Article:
Belated rant: Avatar and the state of movie soundtracks

The Missus and I went to see Avatar on New Years’ Eve.  The verdict: as I expected, the movie was long on style and short on substance.  I’ve been a fan of sword & planet and planetary romance tales for years, and even though Cameron’s wasn’t entirely original it was still exciting to see how beautifully it was visually realized.  (It gives me great hope for future works, such as the upcoming John Carter of Mars…)

Easily my biggest complaint about Avatar had to be the dull, uninspiring soundtrack.  James Horner had a grand opportunity not many composers get: to really stretch out and create a new music, one that reflects the sounds of an alien culture.  (A shining example that comes to mind is Jerry Goldsmith’s Planet of the Apes score.)  So what does this top-tier, award-winning film composer do?  He phones in the same junk he’s been writing for the last twenty-five years.  Seriously, it sounded like he recycled some themes from Glory, Last of the Mohicans, and Titanic for the majority of the music and added in some token ultra-cliche pseudo-Qawwali singing during the slo-mo battle agony moments.  As Chris Berman and his Monday Night Football crew would say: “COME ON, MAN!!!”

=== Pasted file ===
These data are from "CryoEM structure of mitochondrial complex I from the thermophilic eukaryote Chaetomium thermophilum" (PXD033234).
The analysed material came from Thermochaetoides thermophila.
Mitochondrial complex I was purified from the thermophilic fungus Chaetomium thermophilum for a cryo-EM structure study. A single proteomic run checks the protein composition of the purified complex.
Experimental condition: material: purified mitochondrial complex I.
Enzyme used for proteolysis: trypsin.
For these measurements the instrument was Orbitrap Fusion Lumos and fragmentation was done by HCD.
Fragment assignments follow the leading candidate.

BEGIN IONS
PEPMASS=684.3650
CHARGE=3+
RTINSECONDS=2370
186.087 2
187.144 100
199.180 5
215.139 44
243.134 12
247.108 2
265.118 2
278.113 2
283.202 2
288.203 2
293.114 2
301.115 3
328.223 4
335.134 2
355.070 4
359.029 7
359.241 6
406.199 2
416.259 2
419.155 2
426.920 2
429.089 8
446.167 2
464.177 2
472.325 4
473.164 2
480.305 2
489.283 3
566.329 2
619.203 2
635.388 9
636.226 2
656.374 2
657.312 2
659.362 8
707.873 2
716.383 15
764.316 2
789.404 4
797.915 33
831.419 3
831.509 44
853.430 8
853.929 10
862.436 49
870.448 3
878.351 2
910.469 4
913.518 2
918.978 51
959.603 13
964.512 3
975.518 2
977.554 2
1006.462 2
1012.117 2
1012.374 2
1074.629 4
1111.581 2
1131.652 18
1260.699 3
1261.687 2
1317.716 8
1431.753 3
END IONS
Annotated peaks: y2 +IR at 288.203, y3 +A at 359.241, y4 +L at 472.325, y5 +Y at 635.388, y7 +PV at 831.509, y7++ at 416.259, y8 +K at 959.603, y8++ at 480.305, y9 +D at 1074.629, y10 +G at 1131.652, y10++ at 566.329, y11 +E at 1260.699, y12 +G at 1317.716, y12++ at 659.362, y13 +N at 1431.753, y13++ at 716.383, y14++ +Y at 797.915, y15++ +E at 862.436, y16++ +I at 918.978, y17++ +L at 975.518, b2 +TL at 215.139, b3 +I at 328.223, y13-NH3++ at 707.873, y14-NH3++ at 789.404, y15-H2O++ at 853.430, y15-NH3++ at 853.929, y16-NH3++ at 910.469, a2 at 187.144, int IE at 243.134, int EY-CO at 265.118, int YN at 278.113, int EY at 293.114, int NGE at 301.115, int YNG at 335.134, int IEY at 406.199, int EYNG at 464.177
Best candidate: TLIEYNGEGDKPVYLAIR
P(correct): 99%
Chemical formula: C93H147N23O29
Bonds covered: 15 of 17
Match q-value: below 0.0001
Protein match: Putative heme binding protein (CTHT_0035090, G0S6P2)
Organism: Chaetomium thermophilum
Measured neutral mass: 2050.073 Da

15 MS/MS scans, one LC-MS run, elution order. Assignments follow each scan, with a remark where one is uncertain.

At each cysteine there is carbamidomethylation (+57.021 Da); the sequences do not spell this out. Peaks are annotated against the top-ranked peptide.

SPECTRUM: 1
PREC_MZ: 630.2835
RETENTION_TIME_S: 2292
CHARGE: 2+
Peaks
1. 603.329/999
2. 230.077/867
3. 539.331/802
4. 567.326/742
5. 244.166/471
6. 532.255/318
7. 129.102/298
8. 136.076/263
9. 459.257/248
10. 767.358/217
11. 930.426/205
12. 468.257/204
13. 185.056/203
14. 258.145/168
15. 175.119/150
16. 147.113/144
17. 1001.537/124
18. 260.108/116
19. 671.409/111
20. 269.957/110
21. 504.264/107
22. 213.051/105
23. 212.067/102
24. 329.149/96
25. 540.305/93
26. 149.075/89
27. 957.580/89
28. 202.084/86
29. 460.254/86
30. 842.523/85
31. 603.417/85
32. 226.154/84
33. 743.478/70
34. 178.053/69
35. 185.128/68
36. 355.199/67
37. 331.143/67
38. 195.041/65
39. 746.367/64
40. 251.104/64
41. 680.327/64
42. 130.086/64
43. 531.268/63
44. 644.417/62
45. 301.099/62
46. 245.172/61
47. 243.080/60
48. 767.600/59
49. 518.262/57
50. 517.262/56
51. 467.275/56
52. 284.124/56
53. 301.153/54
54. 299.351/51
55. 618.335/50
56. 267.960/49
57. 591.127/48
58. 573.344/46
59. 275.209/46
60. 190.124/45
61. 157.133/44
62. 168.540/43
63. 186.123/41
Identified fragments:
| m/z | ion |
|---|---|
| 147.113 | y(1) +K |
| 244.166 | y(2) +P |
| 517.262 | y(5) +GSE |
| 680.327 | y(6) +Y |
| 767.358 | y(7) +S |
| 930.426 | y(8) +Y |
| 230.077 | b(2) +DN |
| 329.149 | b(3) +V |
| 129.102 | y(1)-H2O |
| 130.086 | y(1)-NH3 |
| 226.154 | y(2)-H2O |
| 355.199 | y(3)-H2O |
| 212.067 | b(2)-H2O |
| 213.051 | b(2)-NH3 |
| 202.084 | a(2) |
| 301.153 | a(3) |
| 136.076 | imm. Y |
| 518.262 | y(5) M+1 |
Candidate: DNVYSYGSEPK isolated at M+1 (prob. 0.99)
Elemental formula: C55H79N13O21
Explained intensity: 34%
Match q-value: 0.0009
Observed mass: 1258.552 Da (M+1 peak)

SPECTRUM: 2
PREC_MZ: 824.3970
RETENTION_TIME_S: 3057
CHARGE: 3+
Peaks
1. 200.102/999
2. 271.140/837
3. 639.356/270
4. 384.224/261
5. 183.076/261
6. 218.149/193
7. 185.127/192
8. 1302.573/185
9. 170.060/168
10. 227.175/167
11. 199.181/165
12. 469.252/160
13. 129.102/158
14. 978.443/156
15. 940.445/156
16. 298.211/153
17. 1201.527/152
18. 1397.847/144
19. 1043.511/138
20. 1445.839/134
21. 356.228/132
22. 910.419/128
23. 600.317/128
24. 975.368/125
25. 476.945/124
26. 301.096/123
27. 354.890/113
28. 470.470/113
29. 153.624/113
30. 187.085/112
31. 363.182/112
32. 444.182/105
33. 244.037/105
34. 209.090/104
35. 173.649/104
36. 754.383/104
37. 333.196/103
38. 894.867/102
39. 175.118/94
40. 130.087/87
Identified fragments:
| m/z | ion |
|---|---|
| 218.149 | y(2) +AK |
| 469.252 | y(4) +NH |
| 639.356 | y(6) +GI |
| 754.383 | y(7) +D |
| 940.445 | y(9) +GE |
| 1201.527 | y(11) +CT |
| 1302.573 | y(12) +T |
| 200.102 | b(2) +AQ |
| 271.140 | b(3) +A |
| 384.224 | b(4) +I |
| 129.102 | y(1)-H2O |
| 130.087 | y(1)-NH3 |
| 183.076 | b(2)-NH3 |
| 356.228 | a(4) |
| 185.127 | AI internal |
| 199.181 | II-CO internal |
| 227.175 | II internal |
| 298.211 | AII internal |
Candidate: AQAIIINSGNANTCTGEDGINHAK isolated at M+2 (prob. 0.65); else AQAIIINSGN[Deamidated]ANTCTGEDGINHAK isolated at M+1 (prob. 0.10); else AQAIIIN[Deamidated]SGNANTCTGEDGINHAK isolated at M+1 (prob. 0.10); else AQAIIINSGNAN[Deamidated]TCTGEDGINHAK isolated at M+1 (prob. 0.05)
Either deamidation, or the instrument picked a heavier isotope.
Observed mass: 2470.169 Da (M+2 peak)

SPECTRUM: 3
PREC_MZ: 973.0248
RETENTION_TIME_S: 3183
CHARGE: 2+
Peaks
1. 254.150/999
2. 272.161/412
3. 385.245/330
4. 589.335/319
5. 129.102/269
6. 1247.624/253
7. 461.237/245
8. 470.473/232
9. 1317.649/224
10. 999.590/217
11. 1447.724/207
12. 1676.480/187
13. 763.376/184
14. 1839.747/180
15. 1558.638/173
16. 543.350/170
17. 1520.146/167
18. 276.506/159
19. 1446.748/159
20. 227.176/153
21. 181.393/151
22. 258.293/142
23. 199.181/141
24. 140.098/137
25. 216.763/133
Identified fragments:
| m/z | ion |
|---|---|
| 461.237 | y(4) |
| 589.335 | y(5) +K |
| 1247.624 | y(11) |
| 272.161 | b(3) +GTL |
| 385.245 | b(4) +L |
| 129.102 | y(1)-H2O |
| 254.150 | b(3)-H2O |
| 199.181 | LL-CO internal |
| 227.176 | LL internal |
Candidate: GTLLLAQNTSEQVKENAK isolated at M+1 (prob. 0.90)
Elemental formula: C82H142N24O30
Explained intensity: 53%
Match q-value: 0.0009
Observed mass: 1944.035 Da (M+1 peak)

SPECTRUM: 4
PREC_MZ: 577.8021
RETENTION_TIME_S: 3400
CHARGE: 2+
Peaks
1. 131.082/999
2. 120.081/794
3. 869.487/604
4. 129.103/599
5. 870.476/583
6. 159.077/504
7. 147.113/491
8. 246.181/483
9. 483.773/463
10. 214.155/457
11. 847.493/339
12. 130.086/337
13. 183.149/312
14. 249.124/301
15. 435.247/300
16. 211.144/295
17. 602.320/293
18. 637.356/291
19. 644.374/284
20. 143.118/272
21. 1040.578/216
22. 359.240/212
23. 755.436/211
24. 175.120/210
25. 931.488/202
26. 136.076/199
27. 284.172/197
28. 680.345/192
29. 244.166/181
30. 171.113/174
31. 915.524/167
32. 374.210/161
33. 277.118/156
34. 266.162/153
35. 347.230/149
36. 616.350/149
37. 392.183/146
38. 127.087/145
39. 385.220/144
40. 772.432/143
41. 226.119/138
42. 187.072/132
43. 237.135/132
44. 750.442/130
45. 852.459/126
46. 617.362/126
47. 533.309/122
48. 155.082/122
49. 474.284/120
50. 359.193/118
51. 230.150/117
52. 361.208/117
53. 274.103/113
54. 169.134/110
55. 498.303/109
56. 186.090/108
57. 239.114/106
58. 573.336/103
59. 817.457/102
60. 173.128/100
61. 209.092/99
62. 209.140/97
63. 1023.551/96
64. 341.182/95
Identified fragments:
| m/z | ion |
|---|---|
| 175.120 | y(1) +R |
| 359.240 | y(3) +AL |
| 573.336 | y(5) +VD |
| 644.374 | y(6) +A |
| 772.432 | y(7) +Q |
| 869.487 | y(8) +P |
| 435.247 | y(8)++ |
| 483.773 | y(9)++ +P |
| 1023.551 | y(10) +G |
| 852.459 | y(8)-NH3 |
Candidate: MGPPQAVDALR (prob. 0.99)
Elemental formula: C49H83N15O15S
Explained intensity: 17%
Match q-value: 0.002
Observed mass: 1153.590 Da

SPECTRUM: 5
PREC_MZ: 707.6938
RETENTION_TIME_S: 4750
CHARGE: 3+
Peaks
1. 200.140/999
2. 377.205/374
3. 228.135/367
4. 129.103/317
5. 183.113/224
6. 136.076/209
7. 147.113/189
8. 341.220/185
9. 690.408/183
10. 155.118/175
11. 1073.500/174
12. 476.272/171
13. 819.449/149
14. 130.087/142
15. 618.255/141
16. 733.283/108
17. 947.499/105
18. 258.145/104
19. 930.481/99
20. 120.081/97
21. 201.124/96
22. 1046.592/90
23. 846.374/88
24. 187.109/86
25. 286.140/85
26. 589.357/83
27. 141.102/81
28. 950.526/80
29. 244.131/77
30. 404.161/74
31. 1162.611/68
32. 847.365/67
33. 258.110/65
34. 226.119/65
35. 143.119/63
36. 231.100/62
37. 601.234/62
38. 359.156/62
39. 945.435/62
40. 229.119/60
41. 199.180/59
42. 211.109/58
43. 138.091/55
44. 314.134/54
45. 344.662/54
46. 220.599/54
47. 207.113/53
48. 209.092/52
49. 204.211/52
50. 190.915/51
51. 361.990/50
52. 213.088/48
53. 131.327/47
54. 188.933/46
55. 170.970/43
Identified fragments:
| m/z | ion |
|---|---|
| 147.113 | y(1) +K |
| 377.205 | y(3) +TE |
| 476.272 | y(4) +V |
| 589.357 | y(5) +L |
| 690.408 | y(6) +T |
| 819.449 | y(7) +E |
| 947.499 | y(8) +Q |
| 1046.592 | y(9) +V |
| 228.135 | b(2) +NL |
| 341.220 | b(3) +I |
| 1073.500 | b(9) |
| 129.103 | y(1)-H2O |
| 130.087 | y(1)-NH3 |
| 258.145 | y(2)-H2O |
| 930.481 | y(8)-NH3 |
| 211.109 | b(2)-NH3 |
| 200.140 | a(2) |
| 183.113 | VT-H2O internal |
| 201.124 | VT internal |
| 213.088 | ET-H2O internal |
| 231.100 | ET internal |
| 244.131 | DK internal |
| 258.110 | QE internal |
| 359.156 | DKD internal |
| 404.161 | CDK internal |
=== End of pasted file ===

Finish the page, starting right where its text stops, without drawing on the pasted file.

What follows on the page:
This leads me to a broader issue I have with Hollywood movie music… 


Dear bigwig Hollywood film composers,

You guys are killing me.  I’m tired of hearing the same stuff over and over.  I know it’s hip these days to recycle, but not when it comes to trash like the stuff you’ve been churning out for the past couple decades.  No more rip-offs of Stravinsky or Holst’s “Mars, the Bringer of War” for battle scenes, please.  No more pseudo-Qawwali singing for somber, drawn-out slow-motion sequences, I beg you.  And most of all, please, please, PLEASE: if you’re writing a score for a “period” historical film – any historical era – please pay the same amount of lavish attention to detail as the visual folks do.  All the painstaking historical research that goes into a late-Renaissance costume drama like Elizabeth: the Golden Age is destroyed if it is accompanied by a soundtrack based on late-19th-century harmony and stylistic practices.  (An aside to directors: save big budget bucks by ditching these losers and using authentic period works!) 

It’s a good thing I’m not in charge down in Hollywood, because you so-called A-list guys who insist on recycling the same neo-Romantic dreck would be reduced to doing commercial jingles.  There are thousands of hungry young composers out there with fresh ideas.  Maybe you should listen to them and learn some new tricks.  If you’re unwilling to do so, maybe it’s time to start thinking about retirement.


Gnombient, a concerned listener

PS: I saw The Book of Eli yesterday, and I thought Atticus Ross’s soundtrack was awesome!


One response

  1. Bob

    hear hear !

    02/23/2010 at 03:31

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